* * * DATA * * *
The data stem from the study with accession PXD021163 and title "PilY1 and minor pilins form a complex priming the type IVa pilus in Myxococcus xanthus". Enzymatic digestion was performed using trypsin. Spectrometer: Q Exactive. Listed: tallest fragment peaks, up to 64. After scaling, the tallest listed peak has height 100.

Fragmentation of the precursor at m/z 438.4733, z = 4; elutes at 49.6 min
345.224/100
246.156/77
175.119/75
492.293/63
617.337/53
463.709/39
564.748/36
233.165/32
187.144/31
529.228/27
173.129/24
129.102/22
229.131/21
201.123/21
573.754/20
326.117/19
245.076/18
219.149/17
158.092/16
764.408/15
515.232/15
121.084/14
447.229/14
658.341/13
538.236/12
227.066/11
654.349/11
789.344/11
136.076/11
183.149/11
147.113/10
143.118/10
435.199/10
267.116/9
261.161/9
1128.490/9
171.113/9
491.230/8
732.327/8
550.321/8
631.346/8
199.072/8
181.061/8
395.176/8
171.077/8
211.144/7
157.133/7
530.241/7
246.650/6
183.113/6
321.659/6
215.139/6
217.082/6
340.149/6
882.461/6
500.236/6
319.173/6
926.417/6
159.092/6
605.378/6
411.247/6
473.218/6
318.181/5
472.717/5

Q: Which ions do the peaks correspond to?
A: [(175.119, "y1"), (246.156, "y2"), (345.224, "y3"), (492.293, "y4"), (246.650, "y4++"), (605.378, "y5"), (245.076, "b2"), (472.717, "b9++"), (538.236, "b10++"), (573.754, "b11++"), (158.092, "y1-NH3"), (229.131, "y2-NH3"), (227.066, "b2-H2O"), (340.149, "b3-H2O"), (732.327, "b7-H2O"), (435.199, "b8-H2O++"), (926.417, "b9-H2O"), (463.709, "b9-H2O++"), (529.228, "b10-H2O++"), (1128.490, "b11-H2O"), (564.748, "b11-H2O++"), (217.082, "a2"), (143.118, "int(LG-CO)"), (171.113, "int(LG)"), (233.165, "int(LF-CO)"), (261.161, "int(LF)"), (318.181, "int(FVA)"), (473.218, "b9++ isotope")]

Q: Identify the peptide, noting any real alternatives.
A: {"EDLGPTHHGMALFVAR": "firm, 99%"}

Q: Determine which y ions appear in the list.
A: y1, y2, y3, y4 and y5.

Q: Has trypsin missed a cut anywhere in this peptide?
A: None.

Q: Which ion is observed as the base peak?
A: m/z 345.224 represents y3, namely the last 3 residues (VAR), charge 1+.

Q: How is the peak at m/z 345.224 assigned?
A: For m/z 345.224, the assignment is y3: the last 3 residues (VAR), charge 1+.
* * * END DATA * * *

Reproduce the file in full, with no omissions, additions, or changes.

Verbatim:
The data stem from the study with accession PXD021163 and title "PilY1 and minor pilins form a complex priming the type IVa pilus in Myxococcus xanthus". Enzymatic digestion was performed using trypsin. Spectrometer: Q Exactive. Listed: tallest fragment peaks, up to 64. After scaling, the tallest listed peak has height 100.

Fragmentation of the precursor at m/z 438.4733, z = 4; elutes at 49.6 min
345.224/100
246.156/77
175.119/75
492.293/63
617.337/53
463.709/39
564.748/36
233.165/32
187.144/31
529.228/27
173.129/24
129.102/22
229.131/21
201.123/21
573.754/20
326.117/19
245.076/18
219.149/17
158.092/16
764.408/15
515.232/15
121.084/14
447.229/14
658.341/13
538.236/12
227.066/11
654.349/11
789.344/11
136.076/11
183.149/11
147.113/10
143.118/10
435.199/10
267.116/9
261.161/9
1128.490/9
171.113/9
491.230/8
732.327/8
550.321/8
631.346/8
199.072/8
181.061/8
395.176/8
171.077/8
211.144/7
157.133/7
530.241/7
246.650/6
183.113/6
321.659/6
215.139/6
217.082/6
340.149/6
882.461/6
500.236/6
319.173/6
926.417/6
159.092/6
605.378/6
411.247/6
473.218/6
318.181/5
472.717/5

Q: Which ions do the peaks correspond to?
A: [(175.119, "y1"), (246.156, "y2"), (345.224, "y3"), (492.293, "y4"), (246.650, "y4++"), (605.378, "y5"), (245.076, "b2"), (472.717, "b9++"), (538.236, "b10++"), (573.754, "b11++"), (158.092, "y1-NH3"), (229.131, "y2-NH3"), (227.066, "b2-H2O"), (340.149, "b3-H2O"), (732.327, "b7-H2O"), (435.199, "b8-H2O++"), (926.417, "b9-H2O"), (463.709, "b9-H2O++"), (529.228, "b10-H2O++"), (1128.490, "b11-H2O"), (564.748, "b11-H2O++"), (217.082, "a2"), (143.118, "int(LG-CO)"), (171.113, "int(LG)"), (233.165, "int(LF-CO)"), (261.161, "int(LF)"), (318.181, "int(FVA)"), (473.218, "b9++ isotope")]

Q: Identify the peptide, noting any real alternatives.
A: {"EDLGPTHHGMALFVAR": "firm, 99%"}

Q: Determine which y ions appear in the list.
A: y1, y2, y3, y4 and y5.

Q: Has trypsin missed a cut anywhere in this peptide?
A: None.

Q: Which ion is observed as the base peak?
A: m/z 345.224 represents y3, namely the last 3 residues (VAR), charge 1+.

Q: How is the peak at m/z 345.224 assigned?
A: For m/z 345.224, the assignment is y3: the last 3 residues (VAR), charge 1+.